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Go Back   Blu-ray Forum > Audio > Headphones, Portable Audio, Computer Audio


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Old 06-29-2020, 05:06 PM   #1
Cinema84 Cinema84 is online now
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Default Recommend A Good Lav Mic For Canon Camcorder

Hi all. I've owned a Canon Vixia camcorder model #HF-G21 for about a year. It's a great little camera but I haven't been using it to its full potential yet - mainly because I have no experience with equipment that uses chips/flash cards as the recording media. Anyway, I'd like to purchase a good mid-level lavalier mic for my youtube videos but so far I've been unsuccessful in finding the right one. I purchased a relatively cheap $40 mic from Amazon but it didn't work. I discovered I need a mic that has its own power source. Of course, none of this is mentioned in the operation manual and Canon doesn't sell lav mics that I know of. Can anyone recommend one?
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Old 06-30-2020, 07:04 AM   #2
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There are a few options, each costs a little more, but you get a lot more quality by doing so.

OPTION 1: Get a cheap lav mic that has direct 3.5mm input to the camera, which would plug in next to the headphone jack on the front right of your camcorder. You don't need to spend a lot. I personally have used the off-brand Chinese made 2-mic set for $40 or so. These will perform "fine". The biggest issue will be that a lav mic straight into the camera can be iffy sound-wise. If you fiddle around with the input settings with the camera, you can get a passable level. Usually consumer (or prosumer) camcorders will have a hard time setting the right audio level, so you'll get clipping easily (the distortion from too much volume), and your plosives will be very pronounced (the PFF sound from "p" words). But it will work.
In this case, you can do a LOT better by using a video editing program in the computer to solve a lot of these issues.
Another hiccup might be distance issues. But you can get extension cords for more length, it's pretty simple. They're included with the Amazon link I shared.


OPTION 2: Order a shotgun mic. A decent one can be had for $150, but at $250-$300 they are much better quality. These mics can attach to the top of the camera, and they will focus on audio straight to the direction it is pointing at. If you want to do a 2-person (or more) interview, this can be tricky unless someone is behind the camera able to do a sound check beforehand.

OPTION 3: Get a separate recording device AND lav mics.
This will be a little more expensive, and you'll end up recording with the camera, and recording audio SEPARATELY into the device. You can then sync the video and audio together with the video editing software that you use. This is when clapping your hands before you start filming helps (or get a clacker board). You can sync the hand clap video with the sound on the audio track.
With this method, you can get a $100-$150 Tascam or Zoom digital recorder with a 3.5mm input. With the OPTION 1 plug-in lav mics, and this device, you can adjust the levels AND keep it under the table or latched behind your back to keep it out of view of the camera.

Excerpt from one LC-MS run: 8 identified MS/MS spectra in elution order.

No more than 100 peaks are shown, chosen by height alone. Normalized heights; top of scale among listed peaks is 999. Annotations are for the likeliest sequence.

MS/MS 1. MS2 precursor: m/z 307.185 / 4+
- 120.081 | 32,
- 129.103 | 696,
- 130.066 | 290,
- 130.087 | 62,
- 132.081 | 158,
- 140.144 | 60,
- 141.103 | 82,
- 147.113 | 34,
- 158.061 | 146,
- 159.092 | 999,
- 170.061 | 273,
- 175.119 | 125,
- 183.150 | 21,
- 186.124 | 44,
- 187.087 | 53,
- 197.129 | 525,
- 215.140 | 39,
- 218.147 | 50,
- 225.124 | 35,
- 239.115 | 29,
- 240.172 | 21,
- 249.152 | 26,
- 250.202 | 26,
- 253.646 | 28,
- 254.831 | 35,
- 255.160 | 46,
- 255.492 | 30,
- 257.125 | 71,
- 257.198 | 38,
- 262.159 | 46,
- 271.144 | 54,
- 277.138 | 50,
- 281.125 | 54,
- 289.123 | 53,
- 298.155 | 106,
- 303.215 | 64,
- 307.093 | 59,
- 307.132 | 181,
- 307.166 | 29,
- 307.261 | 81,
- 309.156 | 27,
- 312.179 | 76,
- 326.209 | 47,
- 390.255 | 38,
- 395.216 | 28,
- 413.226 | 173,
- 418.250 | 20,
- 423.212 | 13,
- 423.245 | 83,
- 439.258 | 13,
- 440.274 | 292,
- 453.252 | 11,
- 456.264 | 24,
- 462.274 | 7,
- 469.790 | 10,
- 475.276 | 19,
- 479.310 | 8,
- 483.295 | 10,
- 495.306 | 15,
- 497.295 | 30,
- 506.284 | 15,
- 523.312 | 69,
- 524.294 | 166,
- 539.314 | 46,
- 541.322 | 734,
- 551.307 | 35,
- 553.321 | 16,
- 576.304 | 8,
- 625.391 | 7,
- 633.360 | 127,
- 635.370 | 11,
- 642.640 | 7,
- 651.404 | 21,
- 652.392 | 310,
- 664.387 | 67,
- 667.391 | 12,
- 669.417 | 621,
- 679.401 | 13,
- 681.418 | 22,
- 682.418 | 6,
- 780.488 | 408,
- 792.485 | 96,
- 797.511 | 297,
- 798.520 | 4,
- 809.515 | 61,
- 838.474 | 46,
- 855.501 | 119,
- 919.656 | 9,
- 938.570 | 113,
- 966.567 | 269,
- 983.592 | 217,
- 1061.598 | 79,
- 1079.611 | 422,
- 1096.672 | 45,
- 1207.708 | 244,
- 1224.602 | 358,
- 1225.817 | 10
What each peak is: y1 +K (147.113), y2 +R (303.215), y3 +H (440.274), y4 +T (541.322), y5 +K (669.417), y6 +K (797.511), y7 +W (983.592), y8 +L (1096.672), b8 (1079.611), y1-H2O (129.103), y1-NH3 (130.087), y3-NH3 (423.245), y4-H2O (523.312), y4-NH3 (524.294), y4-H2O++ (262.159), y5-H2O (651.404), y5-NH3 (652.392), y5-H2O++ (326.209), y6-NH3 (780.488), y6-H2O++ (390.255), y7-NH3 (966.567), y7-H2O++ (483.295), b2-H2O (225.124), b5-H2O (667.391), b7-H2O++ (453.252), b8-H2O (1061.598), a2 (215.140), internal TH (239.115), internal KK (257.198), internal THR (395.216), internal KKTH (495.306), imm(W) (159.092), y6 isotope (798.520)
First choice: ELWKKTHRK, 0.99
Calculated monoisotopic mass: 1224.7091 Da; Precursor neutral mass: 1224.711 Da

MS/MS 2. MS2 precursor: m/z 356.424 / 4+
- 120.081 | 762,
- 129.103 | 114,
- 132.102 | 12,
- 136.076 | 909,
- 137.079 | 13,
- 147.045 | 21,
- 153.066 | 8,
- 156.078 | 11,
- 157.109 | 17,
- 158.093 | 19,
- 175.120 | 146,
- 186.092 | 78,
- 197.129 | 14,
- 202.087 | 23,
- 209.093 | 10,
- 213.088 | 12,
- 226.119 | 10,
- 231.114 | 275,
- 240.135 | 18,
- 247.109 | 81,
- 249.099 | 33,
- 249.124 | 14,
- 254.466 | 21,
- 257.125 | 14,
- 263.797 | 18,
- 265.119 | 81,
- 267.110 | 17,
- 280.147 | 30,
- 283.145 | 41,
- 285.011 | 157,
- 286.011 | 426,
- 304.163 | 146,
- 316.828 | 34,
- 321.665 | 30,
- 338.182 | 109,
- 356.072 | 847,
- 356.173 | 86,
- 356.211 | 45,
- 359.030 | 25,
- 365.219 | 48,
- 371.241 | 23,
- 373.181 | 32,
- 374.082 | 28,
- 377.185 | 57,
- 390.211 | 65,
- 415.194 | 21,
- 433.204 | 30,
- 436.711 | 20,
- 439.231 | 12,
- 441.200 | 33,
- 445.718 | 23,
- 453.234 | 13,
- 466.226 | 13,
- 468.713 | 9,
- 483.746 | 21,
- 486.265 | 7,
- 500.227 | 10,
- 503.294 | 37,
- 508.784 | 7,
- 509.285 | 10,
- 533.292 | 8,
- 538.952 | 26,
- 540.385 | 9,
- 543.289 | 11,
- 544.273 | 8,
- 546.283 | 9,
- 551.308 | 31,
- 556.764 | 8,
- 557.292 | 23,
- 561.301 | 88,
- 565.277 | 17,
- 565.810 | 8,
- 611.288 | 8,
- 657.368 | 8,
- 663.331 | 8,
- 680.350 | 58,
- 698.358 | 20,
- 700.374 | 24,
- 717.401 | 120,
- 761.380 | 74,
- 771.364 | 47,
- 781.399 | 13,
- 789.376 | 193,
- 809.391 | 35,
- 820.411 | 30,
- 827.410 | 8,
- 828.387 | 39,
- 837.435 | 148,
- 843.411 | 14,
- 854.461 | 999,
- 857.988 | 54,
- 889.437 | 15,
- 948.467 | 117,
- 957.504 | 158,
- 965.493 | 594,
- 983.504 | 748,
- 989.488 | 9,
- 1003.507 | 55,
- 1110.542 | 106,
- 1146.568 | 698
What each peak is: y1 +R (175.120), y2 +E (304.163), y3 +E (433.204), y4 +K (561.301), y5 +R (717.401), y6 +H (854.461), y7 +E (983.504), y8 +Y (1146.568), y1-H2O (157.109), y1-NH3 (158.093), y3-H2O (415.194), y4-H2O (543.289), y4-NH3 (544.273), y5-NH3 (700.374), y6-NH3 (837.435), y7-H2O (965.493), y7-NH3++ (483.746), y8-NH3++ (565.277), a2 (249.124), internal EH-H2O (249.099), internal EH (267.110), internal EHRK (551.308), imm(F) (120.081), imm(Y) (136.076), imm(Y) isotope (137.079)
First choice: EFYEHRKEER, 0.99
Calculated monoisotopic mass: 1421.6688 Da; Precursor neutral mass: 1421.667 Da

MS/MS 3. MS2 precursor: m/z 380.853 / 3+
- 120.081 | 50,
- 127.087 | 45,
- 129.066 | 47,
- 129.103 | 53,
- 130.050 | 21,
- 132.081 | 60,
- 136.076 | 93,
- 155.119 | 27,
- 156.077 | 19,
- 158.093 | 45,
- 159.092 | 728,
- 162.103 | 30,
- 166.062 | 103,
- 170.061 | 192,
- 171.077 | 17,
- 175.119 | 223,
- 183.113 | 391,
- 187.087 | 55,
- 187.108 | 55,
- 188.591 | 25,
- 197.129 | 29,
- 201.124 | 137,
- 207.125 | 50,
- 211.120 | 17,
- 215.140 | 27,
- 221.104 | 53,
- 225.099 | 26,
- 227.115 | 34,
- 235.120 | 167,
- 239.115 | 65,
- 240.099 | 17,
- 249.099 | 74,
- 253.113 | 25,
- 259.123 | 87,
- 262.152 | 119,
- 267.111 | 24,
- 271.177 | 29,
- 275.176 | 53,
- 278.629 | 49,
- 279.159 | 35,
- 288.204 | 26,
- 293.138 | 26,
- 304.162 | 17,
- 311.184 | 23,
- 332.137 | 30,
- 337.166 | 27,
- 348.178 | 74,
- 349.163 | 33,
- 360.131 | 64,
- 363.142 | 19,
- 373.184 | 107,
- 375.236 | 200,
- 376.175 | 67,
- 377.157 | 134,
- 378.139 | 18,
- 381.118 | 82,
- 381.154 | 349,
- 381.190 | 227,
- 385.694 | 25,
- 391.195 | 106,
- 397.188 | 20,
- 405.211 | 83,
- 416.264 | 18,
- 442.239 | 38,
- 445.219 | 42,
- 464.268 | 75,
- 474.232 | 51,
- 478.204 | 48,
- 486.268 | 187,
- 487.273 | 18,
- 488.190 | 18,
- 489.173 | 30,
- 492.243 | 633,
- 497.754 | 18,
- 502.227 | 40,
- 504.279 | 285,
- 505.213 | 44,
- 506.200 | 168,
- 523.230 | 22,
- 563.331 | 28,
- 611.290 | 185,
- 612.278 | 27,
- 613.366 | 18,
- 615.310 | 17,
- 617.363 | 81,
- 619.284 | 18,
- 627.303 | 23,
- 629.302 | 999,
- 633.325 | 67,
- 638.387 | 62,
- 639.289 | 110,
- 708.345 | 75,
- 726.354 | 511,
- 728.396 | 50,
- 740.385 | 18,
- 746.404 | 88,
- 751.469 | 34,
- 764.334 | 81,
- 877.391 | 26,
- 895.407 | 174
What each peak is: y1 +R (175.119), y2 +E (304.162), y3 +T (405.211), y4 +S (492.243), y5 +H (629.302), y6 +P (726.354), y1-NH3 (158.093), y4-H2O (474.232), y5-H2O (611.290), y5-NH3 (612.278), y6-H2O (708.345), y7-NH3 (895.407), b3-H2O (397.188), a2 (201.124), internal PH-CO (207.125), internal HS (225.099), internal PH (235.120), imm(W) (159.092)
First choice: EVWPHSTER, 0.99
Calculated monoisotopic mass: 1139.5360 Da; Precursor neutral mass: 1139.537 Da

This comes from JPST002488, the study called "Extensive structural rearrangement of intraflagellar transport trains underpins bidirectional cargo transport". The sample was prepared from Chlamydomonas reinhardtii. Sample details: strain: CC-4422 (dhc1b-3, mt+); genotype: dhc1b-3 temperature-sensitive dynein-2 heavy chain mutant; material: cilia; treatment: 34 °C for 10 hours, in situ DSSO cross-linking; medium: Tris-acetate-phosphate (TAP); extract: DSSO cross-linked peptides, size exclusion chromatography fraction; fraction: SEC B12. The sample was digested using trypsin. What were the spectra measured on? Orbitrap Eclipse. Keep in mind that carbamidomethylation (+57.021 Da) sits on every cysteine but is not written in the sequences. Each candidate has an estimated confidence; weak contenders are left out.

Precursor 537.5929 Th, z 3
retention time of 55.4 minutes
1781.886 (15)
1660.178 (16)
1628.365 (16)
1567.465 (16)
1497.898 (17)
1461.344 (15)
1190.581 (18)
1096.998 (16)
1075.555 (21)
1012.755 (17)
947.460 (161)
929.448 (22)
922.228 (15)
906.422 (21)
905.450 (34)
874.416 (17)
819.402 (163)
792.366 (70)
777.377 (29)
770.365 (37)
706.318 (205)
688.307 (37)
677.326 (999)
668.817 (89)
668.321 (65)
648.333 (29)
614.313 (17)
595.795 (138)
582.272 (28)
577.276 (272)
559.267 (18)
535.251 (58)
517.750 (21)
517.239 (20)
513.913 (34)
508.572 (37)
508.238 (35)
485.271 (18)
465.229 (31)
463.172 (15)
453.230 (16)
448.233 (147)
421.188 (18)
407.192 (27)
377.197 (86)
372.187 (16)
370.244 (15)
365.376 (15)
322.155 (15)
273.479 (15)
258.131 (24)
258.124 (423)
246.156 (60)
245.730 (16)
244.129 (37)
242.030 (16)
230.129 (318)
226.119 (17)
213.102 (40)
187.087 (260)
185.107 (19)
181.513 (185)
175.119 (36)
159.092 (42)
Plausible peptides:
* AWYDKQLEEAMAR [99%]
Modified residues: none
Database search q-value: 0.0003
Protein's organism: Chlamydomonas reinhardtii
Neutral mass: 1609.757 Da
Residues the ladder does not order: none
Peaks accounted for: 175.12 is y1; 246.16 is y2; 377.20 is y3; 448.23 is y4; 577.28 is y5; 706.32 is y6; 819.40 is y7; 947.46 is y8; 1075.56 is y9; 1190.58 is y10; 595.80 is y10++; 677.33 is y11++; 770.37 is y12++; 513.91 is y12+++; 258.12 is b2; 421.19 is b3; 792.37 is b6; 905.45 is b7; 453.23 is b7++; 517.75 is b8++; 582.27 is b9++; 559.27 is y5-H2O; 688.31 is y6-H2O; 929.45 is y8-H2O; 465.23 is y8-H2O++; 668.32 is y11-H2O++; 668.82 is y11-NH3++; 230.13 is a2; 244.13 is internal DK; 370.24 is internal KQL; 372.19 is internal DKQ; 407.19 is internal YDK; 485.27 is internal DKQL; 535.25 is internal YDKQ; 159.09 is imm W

OPTION 4: Get a more expensive digital recorder that will accept XLR phantom power input - and XLR lav mics.
Once again, you can check out Zoom or Tascam devices with an XLR (professional microphone input) connections.
Add some XLR lav mics for $75, and you will have a LOT more audio quality and leeway in editing options to get the best quality.

The final option: Wireless lav mics. However, some good lav mics (Sennheiser, for example) that are reliable cost upwards of $500 and above for 2 or more wireless mics. Get cheaper ones, and you will risk bad reception, unreliable connection, etc....

Hope that helps.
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Old 07-01-2020, 01:18 PM   #3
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Thanks for the suggestions!

I've decided to go with an inexpensive (relatively) wireless system for the time being. I'm far from an experienced techie so I can't go with a fancy system until I'm confident I know what I'm doing I grabbed a $54 lav/headset unit from a company called Fifine. All I want is good audio for my youtube videos so my voice doesn't sound like I'm 100 miles away. Appreciate the input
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Old 07-01-2020, 09:01 PM   #4
KcMsterpce KcMsterpce is offline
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I hope it works out for you.
That was actually the LAST option I would have recommended, but you might end up coming out good in the end. Option 1 would have been the recommendation, if budget requirements states "$50 or less".
It also depends on what you need it FOR. Those details were not mentioned in your original post.
If you have a $1000 camcorder, I don't see how at least a 10% difference of that cost shouldn't be invested into the audio portion if you're concerned about sound.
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Old 07-07-2020, 05:52 PM   #5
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This wireless mic seems to be a good entry level choice for someone like me who has no idea what they're doing. As I learn how to use the camera, I'll probably invest in better equipment but for now I think this is good. I did a test video the other day using the new mic. I couldn't figure out why there was a hiss in the audio and briefly considered the mic a flop but I figured it out eventually - there was a fan on in the background so the hiss was caused by the fan. I guess I need to be careful with my surroundings.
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